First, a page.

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The Milky Way has fascinated humanity for thousands of years and is the galaxy in which our solar system and Earth are located.

It itself is estimated to consist of around 100-300 billion stars. It has a diameter of approximately 170,000 - 200,000 light years and an approximate thickness of up to 15,000 light years with bulge.

It stretches 360 degrees across our night sky and is seen by us as a bright band. Because of its band, which appears as a whitish veil to the naked eye, it is called the “Milky Way”. We perceive it this way with the naked eye because we cannot see individual stars, but only an enormous number of many faint stars in the galactic disk and the galactic center. If we photograph the Milky Way as a 360 degree panorama, it will appear as an arc. When we as photographers talk about the visibility of the Milky Way, we mean the visibility of the galactic center, because this is the part of the Milky Way that is actually interesting to us.

The Milky Way is basically visible all year round. In the northern hemisphere, however, we can only see the galactic center between the months of March and October. Between October and March it lies below the horizon and is therefore not visible to us. In the northern hemisphere, the galactic center is always close to the horizon, while in the southern hemisphere it is the other way around which means it is visible towards the zenith. The Southern Hemisphere is therefore better suited for Milky Way photography if you want to photograph the galactic center in isolation or want to highlight it more clearly.

The further south you are, the better the Milky Way is visible; it can be seen best from a latitude of around 50 degrees north. To be able to photograph the Milky Way well, you should look for a place that has as little light pollution as possible and it should be a new moon night or a night when the moon is not up at the time when you can see the galactic center.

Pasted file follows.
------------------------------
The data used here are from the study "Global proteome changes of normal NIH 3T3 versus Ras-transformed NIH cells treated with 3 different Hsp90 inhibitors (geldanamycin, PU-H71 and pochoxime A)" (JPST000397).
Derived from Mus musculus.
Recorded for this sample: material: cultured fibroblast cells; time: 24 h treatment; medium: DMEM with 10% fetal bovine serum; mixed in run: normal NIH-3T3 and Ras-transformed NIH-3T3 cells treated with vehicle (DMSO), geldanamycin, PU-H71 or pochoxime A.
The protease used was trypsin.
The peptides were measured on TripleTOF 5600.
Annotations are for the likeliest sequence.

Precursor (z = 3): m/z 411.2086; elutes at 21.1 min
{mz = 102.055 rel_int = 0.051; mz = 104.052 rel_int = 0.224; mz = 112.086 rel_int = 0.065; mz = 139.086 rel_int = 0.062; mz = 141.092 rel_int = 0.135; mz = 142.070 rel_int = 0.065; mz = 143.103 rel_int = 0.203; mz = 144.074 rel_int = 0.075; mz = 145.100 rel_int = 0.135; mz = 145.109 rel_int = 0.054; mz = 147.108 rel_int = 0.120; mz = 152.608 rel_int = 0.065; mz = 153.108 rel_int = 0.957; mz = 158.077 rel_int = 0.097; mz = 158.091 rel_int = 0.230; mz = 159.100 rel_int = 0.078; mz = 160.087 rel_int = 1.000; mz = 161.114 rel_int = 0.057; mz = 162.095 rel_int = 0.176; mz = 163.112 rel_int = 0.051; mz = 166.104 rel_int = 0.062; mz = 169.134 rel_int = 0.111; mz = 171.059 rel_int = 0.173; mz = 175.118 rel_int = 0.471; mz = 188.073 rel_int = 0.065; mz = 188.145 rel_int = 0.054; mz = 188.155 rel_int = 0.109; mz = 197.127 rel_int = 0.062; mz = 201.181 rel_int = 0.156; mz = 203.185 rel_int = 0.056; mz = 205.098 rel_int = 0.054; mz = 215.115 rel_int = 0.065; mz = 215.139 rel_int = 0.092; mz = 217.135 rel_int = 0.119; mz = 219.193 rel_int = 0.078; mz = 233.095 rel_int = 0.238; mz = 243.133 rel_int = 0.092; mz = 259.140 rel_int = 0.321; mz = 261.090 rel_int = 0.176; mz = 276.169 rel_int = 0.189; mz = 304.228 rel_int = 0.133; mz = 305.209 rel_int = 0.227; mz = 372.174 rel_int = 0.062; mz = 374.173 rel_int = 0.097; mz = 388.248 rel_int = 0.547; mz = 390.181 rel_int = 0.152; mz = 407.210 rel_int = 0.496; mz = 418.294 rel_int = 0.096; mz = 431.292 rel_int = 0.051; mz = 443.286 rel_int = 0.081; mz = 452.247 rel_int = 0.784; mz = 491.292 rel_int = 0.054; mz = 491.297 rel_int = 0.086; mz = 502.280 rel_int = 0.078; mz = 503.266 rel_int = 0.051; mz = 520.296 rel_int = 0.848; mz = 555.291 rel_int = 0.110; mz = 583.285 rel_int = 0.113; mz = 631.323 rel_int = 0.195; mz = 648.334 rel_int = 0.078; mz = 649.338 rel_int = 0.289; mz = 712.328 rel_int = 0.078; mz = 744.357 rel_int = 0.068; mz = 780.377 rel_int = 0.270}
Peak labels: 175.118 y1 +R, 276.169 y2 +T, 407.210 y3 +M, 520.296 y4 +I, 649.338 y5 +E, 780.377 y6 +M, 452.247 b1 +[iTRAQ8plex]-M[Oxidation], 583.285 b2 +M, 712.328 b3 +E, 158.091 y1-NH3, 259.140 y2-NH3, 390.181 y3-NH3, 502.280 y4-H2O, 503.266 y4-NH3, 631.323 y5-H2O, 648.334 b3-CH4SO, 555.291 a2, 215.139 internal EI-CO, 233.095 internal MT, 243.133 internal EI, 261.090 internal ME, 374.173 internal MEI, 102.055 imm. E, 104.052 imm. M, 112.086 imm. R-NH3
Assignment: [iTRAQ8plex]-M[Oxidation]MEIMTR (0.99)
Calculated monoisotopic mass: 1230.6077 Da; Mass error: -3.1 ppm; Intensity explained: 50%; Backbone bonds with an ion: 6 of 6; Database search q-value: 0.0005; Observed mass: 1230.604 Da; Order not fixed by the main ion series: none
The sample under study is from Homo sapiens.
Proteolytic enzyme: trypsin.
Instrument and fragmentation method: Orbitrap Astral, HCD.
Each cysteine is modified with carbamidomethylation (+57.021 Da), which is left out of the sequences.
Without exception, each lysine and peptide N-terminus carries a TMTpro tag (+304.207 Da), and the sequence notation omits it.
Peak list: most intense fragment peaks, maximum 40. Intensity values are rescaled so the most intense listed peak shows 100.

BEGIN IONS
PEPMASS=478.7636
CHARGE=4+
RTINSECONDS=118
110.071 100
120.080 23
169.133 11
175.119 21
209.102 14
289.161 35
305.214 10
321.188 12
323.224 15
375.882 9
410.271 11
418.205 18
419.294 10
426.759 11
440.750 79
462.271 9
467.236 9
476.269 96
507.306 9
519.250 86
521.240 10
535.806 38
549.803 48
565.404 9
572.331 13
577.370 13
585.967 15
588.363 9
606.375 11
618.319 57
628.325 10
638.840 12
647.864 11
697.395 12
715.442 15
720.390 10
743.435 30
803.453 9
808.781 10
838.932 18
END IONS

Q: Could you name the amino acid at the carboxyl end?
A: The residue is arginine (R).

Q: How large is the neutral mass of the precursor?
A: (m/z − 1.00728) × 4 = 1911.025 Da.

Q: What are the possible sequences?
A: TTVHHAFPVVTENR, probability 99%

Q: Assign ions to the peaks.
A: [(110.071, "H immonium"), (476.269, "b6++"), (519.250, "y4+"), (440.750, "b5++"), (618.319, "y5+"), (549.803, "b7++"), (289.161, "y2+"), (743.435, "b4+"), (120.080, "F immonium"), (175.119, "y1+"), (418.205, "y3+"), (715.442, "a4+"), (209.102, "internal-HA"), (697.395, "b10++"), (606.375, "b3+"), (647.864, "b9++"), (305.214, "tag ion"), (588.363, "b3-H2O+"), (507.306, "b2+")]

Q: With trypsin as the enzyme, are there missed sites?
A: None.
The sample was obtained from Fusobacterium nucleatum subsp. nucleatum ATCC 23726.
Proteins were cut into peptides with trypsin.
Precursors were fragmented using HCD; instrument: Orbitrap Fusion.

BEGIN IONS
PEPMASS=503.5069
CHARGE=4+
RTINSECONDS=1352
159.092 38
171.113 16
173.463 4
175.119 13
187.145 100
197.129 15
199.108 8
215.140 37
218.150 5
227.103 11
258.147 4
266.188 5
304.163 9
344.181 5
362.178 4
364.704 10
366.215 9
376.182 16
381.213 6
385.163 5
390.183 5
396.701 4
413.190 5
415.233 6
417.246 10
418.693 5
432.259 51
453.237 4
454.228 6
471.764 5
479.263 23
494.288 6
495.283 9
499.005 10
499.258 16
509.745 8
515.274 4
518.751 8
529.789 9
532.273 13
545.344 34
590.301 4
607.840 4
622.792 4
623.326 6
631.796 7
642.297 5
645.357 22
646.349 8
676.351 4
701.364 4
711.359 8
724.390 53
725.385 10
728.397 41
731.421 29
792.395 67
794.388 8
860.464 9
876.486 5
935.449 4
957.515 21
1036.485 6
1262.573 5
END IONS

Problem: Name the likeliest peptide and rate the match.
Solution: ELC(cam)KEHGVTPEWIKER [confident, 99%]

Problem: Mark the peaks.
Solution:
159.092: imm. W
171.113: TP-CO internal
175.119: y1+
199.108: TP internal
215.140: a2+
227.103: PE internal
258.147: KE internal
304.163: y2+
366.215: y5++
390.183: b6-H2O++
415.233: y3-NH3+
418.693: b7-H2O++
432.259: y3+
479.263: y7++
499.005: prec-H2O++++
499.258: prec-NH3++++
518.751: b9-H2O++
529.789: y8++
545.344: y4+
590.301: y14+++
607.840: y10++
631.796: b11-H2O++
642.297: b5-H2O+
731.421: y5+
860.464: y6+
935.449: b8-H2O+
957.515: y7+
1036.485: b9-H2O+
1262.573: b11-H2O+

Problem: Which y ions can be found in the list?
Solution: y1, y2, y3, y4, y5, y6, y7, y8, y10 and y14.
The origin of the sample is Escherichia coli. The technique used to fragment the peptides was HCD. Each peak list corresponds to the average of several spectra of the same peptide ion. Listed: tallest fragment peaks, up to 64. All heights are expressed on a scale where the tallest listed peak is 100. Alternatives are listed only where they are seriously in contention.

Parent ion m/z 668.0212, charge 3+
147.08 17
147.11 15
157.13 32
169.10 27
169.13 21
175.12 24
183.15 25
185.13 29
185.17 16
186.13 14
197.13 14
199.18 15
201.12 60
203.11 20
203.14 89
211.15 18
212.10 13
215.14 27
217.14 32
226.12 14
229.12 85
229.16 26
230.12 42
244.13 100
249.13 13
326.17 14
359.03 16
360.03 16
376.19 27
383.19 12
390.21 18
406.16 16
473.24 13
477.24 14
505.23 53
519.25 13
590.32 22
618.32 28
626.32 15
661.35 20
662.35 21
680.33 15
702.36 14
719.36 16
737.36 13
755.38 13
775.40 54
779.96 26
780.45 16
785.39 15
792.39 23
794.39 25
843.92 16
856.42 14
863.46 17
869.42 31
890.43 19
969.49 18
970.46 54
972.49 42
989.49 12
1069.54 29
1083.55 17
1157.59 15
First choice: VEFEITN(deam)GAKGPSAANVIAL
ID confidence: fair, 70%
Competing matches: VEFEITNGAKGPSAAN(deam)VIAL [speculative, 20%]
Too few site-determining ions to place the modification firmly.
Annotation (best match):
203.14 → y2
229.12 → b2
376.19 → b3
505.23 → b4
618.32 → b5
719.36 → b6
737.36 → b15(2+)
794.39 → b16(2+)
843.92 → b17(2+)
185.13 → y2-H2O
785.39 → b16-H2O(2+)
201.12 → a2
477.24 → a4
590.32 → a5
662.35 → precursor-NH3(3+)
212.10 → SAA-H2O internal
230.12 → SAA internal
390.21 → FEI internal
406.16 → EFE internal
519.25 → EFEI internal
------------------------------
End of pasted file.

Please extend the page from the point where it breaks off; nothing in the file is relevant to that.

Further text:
The moon would shine so brightly that it would illuminate / outshine the stars and they would not be visible. Ideally, you should choose a suitable location during the day so that you can then be well prepared for Milky Way photography at night. In our area it is not always easy to see the Milky Way with the naked eye straight away, as there is practically no area with minimal light pollution, as even a small village many kilometers away can still provide enough light pollution on the horizon.

Basically, the larger a place or city is, the further away it has to be in order to be able to photograph the Milky Way. In spring, the galactic center is only visible shortly before sunrise and is located east to southeast in the sky. Towards early summer, the Milky Way can be seen in the south-southeast direction, it rises earlier and earlier and is visible for longer. In the summer it is no longer as flat above the horizon as it is in spring, it is actually practically vertical and can be seen in the south almost all night long.

In autumn you can see the galactic center in the south-southwest direction directly after sunset, the visible time becomes increasingly shorter before it disappears below the horizon again from November to March.

As far as camera settings for Milky Way photography are concerned, as with night photography, you should choose a very light sensitive wide-angle or ultra-wide-angle lens with an aperture of f2.8 or smaller. The ISO should be set at 3,200 to 6,400 depending on the darkness and noise behavior of the camera.

The exposure time for a full-format camera with a full-format lens at 16mm focal length with an aperture of f2.8 and an ISO of 3,200 is a maximum of 20 seconds so that no star trails appear and the stars can still be seen as sharp points. For an APS-C sensor and all non-full-frame cameras, the so-called crop factor must be calculated, which indicates the exact exposure time that can be selected as a maximum without getting star trails. The crop factor can be calculated by dividing the length of the 35mm format by the length of the image sensor.

The crop factor describes the ratio with which the image is cropped and the factor with which the focal length is extended.

You can find simple tables on the internet to find the right value for the corresponding camera and lens.

A further technical explanation of the details would be too scientific and too long at this point.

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